The dissolution of Portuguese power was Ilha’s saving grace: by 1898, when the capital moved to Lourenço Marques (now Maputo), slave trading had been outlawed for 20 years; by the 1950’s, Nacala, to the north, had overtaken it as the primary port. Four centuries of commerce deserted Ilha in the space of 50 years, and much of the nonnative population followed (those who didn’t made themselves scarce after 1975, with the arrival of independence). This near-desertion protected it from development, and in 1991, UNESCO sealed its status as a World Heritage site.
Ilha’s Stone Town is a bigger, denser version of Ibo’s—houses more tightly packed; streets more bustling, then and now—but equally magnificent in its half-disintegration. It harbors the oldest European church in the Southern Hemisphere: the Church of Our Lady of the Ramparts, constructed in 1522—white, austere, the searing African sunlight pouring through the cross-shaped embrasures cut into its three-foot-thick walls.
These days, though, for almost every empty villa, or one bearing signs of habitation by locals, there is a lime-render façade that has been conspicuously renovated. Ilha’s promise isn’t going unappreciated in Maputo, Johannesburg, or Cape Town—or farther afield. “French; Italian; French; German; Spanish; American.” Eddie, the guide I’ve hired for the day, ticks off the proprietors’ nationalities as we pass construction sites and restorations in the labyrinthine alleys. Private investment may have been encouraged by the establishment of a dedicated tourism authority last year, and is definitely encouraged by the easy affordability of a 2,000-square-foot villa here compared with, say, Morocco or Sicily (for those willing to abide Mozambique’s convoluted property laws, dodgy infrastructure, and malaria hazards). One or two subtly stylish restaurants, serving improbably tasty thin pizzas or spicy prawn curries, dot the streets around the museum, a former seminary; a pretty new boutique, Missanga, sells smocks fashioned from capulanas and the odd brass relic pried from the bottom of the ocean.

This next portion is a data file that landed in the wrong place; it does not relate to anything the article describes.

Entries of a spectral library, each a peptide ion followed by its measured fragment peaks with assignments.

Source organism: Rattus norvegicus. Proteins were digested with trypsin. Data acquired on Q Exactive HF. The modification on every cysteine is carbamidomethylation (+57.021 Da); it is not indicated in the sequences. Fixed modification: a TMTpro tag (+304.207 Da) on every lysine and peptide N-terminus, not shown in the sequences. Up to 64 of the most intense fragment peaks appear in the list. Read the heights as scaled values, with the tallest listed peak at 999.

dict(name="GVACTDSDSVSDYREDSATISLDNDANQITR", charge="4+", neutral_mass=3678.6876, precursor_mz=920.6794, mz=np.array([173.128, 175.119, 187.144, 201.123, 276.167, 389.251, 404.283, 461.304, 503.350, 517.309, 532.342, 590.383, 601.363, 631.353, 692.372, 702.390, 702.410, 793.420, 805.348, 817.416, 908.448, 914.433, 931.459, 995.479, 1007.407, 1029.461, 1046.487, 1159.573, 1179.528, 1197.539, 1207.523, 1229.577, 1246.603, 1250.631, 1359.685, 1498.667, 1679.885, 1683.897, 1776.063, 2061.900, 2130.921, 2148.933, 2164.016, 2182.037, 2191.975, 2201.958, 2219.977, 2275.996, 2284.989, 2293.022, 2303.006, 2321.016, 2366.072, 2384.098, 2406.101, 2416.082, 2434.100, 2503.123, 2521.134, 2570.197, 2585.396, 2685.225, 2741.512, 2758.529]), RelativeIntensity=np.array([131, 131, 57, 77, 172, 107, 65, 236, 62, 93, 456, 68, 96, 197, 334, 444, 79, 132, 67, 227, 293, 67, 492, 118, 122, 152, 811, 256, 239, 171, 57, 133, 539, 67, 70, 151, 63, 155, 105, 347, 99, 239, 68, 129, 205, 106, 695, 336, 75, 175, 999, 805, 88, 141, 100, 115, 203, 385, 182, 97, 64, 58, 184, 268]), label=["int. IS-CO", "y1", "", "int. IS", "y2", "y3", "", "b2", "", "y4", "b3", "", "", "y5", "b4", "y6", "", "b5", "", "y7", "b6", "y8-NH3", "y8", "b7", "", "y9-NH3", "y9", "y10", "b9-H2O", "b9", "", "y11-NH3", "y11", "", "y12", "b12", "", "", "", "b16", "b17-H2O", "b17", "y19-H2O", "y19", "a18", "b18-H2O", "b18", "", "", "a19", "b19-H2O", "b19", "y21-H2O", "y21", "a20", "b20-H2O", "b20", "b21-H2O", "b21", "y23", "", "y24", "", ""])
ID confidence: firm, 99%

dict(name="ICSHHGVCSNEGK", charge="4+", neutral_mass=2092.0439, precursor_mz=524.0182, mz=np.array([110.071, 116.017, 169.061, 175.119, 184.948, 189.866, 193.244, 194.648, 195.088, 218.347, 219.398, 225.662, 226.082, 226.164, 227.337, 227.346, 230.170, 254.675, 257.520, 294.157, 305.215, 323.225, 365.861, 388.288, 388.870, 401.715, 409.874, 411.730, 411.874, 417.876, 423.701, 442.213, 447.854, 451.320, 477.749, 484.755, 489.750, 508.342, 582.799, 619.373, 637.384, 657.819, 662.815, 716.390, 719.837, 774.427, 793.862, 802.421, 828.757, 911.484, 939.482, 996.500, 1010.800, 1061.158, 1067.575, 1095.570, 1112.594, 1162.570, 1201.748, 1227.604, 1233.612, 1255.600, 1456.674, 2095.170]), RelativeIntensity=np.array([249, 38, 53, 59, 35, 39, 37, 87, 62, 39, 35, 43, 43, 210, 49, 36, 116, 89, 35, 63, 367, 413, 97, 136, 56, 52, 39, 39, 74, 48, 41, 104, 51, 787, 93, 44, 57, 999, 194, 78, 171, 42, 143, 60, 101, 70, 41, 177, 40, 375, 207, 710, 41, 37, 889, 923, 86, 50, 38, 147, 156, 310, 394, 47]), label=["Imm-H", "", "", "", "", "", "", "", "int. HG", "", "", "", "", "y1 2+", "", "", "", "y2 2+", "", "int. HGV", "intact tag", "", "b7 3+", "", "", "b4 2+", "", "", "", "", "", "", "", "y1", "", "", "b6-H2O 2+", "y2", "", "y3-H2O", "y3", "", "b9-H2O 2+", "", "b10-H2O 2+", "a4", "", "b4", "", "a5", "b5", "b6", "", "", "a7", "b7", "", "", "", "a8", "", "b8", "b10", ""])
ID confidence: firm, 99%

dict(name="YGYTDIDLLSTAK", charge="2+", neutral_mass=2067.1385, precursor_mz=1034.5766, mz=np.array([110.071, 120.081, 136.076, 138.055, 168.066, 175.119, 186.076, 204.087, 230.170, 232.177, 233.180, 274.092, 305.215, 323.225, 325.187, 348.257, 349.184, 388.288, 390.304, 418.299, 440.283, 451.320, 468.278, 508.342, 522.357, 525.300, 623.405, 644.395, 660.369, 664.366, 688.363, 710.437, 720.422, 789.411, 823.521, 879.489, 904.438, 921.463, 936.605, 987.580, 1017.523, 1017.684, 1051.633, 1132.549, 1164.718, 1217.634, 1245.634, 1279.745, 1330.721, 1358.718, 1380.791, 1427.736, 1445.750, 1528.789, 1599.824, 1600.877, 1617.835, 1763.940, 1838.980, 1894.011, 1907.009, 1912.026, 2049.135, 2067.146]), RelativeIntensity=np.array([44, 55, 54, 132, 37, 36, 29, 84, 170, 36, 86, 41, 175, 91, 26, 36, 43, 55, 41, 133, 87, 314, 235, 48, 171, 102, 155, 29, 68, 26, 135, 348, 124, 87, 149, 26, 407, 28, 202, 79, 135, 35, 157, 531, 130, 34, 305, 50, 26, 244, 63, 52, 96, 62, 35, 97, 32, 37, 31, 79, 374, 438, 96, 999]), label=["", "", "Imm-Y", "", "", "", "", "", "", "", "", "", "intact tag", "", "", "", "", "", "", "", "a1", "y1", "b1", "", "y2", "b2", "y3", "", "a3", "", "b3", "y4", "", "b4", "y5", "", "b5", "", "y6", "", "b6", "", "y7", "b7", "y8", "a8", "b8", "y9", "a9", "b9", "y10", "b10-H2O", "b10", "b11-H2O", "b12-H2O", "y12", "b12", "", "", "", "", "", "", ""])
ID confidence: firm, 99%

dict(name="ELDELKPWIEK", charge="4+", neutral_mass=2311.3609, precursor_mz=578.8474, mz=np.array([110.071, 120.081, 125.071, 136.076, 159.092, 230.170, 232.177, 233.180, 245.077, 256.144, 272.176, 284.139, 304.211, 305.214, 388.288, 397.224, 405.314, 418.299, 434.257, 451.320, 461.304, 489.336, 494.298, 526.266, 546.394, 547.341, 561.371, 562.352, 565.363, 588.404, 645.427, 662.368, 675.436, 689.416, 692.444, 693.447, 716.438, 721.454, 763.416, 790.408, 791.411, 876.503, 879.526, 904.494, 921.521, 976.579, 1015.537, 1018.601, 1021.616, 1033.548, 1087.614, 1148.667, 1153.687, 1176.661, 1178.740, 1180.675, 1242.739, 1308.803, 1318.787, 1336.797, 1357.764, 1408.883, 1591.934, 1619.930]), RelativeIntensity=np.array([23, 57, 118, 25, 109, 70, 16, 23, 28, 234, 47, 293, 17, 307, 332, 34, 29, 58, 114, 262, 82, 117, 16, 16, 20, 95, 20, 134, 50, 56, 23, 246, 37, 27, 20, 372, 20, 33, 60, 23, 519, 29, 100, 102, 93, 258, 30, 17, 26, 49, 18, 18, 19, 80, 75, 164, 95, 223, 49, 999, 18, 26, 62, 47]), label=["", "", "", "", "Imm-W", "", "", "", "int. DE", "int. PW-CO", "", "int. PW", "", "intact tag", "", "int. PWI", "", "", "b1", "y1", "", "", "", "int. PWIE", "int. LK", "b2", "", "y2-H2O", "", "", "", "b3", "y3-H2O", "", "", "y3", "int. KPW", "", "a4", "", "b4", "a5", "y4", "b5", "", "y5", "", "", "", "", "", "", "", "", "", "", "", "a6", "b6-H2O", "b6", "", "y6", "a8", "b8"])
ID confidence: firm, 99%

Bright, whitewashed walls signal your arrival at Villa Sands, a luxurious 11-room inn in a former shipping warehouse at the water’s edge. Its Stockholm-based owners purchased it in 2007, infused its interiors with a blend of contemporary minimalism and 19th-century Gustavian flourishes, and opened for business in 2011. The infinity-edged pool deck merges easily with the terrace restaurant, flush with the sea; the open lounge, with its poured-concrete floor, Mies-inspired sitting areas, and ornate European chandeliers, leaves the Afro-Lusitanian references to the rest. The slick result is unexpected, but totally appealing.
My own hotel’s façade is similarly fresh, whitewashed. Three and a half centuries old, Terraço das Quitandas was restored over an eight-year period by Isabel Osório and Sérgio Oliveira, its Maputo-based Mozambican owners. Beyond its doors is a ravishing time warp. Quitanda is the word for the local ornate carved-wood beds; one furnishes my two-room suite, which has saffron-yellow walls and a freestanding stone bathtub large enough for two. Makonde ebony carvings are showcased in alcoves; a delicate rocking horse, brought from India by Isabel’s grandfather, gazes at me mildly from a corner. The living room is as long as the nave of a church, painted a rich burnt-red, and layered in antiques, along with Thai textiles, rugs and lamps from Morocco, and wooden doors from Jaipur. The terrace is crowded with rattan furniture and plants in hand-thrown blue pots; hot-pink and tangerine bougainvillea wreathes an inviting fringed hammock; beyond, you can see dhows tilting and bobbing on water turned to quicksilver by the afternoon sun. Fatima, the housekeeper’s assistant, brings tea, with the wide and generous smile she dispenses to compensate for her lack of English. “Besides the natural beauty and the amazing architecture, why here?” Isabel muses. “Because Ilha represents what we are: the mix of cultures, histories, people, food—left over centuries, by who passed and who stayed. It’s made Ilha the place of everyone.”
Maria Shollenbarger is the travel editor of How to Spend It at the Financial Times.